At Plant Exchange blog, nature walks are a seasonal touchstone in these times. In late fall, we see tree bark instead of leaves, evergreens are more prominent, and areas look different as undergrowth disappears. We shuffle through the spice of fallen leaves and think about what is dear to us.
A few weeks back, we sighted a mature eagle in this cottonwood tree on a walking path by the lake at Lewis & Clark Recreation Area. The tall Siouxland cottonwoods and eagles are markers of this region along the Missouri River.
It’s unusual is to be able to watch eagles raising young in such a viewable spot in a campground / park. More often, eagles choose trees for nests that are away from human activity.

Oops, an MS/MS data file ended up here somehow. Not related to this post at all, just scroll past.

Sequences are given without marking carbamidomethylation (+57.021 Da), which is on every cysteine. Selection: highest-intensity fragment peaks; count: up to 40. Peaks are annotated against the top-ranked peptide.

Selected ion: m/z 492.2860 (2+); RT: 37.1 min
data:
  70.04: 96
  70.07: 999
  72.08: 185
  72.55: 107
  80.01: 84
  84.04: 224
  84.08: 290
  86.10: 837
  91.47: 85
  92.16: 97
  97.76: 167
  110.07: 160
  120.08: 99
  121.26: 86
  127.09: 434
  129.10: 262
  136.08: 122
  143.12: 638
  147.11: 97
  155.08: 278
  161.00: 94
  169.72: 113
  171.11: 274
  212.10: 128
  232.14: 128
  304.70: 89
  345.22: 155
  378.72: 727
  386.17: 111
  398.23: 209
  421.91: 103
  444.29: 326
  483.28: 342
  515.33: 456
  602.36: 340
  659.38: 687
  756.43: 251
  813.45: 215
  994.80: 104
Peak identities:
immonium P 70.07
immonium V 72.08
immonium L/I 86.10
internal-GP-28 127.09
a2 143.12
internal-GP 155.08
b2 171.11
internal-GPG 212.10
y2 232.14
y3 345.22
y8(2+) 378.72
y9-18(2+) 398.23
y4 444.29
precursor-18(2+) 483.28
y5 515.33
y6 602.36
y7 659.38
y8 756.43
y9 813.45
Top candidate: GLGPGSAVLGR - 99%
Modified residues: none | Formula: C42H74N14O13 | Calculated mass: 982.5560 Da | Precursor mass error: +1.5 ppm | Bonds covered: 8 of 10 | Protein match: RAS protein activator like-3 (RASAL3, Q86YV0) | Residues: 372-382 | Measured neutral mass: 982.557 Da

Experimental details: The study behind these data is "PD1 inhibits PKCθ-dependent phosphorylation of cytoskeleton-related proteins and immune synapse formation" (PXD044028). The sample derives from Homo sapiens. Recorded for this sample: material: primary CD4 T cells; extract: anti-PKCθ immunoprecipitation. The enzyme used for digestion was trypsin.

By March and April of this past year, many bird watchers, day after day, came to watch an eagle pair nest building. Word spread, and then many others also saw eagles on the nest and then young being fed and later learning to fly and leaving the nest for good. A nearby parking lot commonly had vehicles with people watching the eagles with binoculars.
Now, months after the last immature eagle flew away and parent eagles no longer were seen around the nest, this mature eagle appeared.
Cottonwood leaves have fallen, revealing the nest again. The large nest of entwined limbs has held in many wind storms this season. We sighted the mature eagle sitting on a branch near the nest for at least 30 minutes as we walked. What do you think was on the eagle’s mind as he sat there?
Thanksgiving wishes to all as we reflect on what is dear to us.